Marian Benjamin

Marian Benjamin

Improving outcomes based on coordinated care of patients with chronic diseases is one of the cornerstones of the Patient Protection and Affordable Care Act. Providers hope to achieve this goal through accountable care organizations (ACOs), which consist of doctors, hospitals, and other health care providers who join forces and agree to be held accountable for improving care and reducing health care spending. The more these organizations save, the more they have available to share—they also share in losses if the costs exceed the plan.

What about sleep medicine? More and more, sleep apnea and other sleep disorders are being recognized as chronic conditions. Could sleep medicine practices become eligible for payments for coordinated care as ACOs? Based on several models and CMS approval, yes, but only if the CMS is willing to waive some reimbursement barriers that would prevent the integration of sleep medicine delivery.

One model of coordinated care is a physician-supervised facility offering both home and in-lab testing, along with a variety of treatment options. All services would be billed from a single facility or physician’s office. This model contravenes the Stark Law, however, which prevents physicians from billing CMS for PAP equipment and supplies dispensed from the referring physician’s practice. This law was put in place to prohibit a physician’s referral of CMS PAP to an entity in which the physician has a financial interest.1 This makes sense, as it limits the opportunity for physicians to overutilize sleep medicine tests and therapy to their own financial gain.

CMS could limit its waiver, however, to integrated sleep programs that achieve and maintain an acceptable accreditation credential as an integrated sleep disorders center. This could safeguard against abusive, excessive use of sleep services.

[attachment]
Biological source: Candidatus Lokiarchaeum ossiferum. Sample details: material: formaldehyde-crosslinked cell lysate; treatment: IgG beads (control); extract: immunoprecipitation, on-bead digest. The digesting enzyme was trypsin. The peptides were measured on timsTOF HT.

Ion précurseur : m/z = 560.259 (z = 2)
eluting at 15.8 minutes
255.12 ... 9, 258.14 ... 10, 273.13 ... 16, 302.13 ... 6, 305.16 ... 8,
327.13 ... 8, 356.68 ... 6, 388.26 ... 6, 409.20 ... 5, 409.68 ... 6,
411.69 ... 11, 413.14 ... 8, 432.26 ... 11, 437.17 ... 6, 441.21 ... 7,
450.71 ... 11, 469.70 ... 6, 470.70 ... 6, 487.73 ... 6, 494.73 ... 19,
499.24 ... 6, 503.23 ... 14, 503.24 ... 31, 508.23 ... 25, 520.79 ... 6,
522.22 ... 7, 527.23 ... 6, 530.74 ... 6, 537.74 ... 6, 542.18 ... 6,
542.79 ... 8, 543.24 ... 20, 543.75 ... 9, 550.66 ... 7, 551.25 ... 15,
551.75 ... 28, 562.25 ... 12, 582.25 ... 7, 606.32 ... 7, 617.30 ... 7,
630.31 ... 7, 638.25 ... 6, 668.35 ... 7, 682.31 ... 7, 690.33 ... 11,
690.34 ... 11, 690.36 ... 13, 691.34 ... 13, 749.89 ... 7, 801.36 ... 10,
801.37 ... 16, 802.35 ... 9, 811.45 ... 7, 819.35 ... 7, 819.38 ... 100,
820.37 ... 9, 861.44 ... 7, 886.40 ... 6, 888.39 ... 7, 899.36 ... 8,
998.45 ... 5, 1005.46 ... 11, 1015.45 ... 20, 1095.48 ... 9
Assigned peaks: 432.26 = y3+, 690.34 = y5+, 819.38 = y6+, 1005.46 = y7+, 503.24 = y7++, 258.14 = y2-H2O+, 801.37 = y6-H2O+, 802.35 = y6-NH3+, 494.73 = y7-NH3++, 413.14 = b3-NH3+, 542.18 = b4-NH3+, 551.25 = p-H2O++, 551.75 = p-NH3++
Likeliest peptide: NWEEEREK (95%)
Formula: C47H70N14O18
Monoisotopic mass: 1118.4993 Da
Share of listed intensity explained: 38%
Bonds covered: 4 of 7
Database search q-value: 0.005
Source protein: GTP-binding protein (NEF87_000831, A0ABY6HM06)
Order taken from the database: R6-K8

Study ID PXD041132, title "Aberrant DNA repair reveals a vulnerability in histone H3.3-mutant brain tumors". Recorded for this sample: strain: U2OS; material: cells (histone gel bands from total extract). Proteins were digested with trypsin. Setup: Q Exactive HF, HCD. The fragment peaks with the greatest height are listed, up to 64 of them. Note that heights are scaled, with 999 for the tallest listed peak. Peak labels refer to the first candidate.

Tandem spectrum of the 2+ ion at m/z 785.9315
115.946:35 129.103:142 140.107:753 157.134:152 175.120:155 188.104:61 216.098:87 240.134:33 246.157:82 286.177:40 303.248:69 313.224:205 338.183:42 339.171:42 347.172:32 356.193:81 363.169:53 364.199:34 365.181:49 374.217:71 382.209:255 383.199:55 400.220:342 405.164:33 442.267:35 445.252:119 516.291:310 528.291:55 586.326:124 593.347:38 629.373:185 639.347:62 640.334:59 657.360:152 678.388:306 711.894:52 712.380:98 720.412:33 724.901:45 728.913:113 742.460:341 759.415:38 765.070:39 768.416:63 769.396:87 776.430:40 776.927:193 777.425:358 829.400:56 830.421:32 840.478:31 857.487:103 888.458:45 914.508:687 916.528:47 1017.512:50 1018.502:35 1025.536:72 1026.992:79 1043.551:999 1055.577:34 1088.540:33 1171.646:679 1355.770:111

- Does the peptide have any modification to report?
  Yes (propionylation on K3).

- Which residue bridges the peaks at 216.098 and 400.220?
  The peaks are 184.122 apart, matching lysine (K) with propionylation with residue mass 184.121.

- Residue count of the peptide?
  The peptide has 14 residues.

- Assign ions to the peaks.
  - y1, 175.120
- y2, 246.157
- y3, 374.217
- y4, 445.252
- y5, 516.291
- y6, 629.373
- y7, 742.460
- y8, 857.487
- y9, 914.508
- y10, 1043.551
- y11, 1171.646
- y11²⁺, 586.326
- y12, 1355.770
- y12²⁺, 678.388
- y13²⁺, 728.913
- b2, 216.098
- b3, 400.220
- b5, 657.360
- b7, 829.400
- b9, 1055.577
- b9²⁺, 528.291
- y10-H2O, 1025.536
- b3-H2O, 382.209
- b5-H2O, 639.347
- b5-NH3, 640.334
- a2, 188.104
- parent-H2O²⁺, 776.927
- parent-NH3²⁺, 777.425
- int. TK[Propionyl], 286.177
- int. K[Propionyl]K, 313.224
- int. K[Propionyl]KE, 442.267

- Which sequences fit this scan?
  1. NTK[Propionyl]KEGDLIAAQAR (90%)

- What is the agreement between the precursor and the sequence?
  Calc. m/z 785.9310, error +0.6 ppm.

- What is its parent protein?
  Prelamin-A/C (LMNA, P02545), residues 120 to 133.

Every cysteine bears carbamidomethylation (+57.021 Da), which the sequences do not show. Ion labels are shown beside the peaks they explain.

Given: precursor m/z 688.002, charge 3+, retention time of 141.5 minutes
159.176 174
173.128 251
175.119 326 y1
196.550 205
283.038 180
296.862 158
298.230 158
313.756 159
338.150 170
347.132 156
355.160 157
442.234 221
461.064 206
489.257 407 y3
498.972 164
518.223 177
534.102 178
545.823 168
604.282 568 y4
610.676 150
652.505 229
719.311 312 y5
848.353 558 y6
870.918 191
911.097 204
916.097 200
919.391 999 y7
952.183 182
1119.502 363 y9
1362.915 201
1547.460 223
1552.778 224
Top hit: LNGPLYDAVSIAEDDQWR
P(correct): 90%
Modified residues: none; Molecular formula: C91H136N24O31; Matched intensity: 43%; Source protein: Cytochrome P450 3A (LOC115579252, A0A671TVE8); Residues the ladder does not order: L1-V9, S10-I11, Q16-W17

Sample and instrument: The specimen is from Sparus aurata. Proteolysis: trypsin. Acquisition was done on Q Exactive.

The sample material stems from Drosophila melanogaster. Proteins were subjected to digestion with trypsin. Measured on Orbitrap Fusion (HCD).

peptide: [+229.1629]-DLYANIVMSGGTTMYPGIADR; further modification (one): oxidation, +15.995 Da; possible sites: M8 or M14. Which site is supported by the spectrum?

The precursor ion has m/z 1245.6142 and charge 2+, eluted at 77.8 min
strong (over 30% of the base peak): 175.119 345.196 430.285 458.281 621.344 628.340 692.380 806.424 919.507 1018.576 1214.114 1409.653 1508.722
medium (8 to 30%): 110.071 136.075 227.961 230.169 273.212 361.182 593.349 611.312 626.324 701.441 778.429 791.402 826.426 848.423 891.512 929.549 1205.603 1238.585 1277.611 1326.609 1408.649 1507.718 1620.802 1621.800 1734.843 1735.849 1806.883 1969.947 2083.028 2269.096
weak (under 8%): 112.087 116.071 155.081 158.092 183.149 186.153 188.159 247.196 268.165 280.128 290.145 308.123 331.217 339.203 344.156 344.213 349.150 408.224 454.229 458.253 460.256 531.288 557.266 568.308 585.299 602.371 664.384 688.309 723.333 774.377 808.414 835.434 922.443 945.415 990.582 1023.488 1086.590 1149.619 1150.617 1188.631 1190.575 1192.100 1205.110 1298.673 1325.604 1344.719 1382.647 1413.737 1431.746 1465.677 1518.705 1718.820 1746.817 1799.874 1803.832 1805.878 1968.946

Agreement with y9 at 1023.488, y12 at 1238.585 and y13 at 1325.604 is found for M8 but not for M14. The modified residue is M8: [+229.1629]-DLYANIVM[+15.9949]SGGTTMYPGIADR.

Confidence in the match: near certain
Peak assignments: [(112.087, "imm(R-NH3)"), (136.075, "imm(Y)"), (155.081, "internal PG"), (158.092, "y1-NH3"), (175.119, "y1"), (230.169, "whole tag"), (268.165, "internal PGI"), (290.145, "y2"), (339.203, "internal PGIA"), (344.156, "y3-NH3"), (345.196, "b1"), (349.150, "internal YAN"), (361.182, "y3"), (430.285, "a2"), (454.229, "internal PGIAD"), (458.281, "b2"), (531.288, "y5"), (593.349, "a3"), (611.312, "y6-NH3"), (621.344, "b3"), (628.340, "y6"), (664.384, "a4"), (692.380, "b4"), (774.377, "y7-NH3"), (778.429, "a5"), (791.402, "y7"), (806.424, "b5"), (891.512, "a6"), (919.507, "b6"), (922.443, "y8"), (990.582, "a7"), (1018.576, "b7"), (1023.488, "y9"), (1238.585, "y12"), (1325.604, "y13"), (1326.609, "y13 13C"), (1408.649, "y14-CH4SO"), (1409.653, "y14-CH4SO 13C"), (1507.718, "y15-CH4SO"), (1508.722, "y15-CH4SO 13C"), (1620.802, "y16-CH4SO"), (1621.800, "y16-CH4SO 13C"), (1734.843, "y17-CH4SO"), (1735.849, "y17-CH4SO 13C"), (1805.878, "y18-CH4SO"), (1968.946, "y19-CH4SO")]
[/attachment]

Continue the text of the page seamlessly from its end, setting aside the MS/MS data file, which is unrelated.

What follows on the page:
Another change would have to be allowing durable medical equipment (DME) suppliers to colocate inside the office of an independent diagnostic testing facility (IDTF) or Medicare-enrolled physician practice. Colocating the supplier inside the IDTF or practice is an important aspect of integrated sleep care. To encourage the development of integrated sleep centers, CMS might need to look at the colocation prohibition.

The affiliation rule, too, would need to be reexamined. Currently, suppliers are not allowed to dispense Medicare PAP to a patient whose obstructive sleep apnea was diagnosed through a sleep test performed by a person affiliated with the supplier. To be true to the integrated care concept, however, this would need to change.

Finally, the anti-kickback statute that makes it a felony for a person to “knowingly and willfully solicit or receive any remuneration (including any kickback, bribe or rebate directly or indirectly, overtly or covertly, in cash or in kind) in return for referring an individual to a person for the furnishing or arranging for the furnishing of any item or service for which payment may be made in whole or in part under [Medicare] or a State health care program”2 also could be a barrier to integrated care.

Contact between patients with sleep disorders and all health care professionals is central to an integrated sleep program, and guidance from CMS on compliance issues could solve this problem.

—Marian Benjamin

  1. Brown DB. When the payor takes control. Sleep Review. 2012;13(1):16-9.
  2. Manning WL. Summary of The Medicare and Medicaid Patient Protection Act of 1987 (42 USC 1320a-7b). Available at: Accessed May 15, 2012.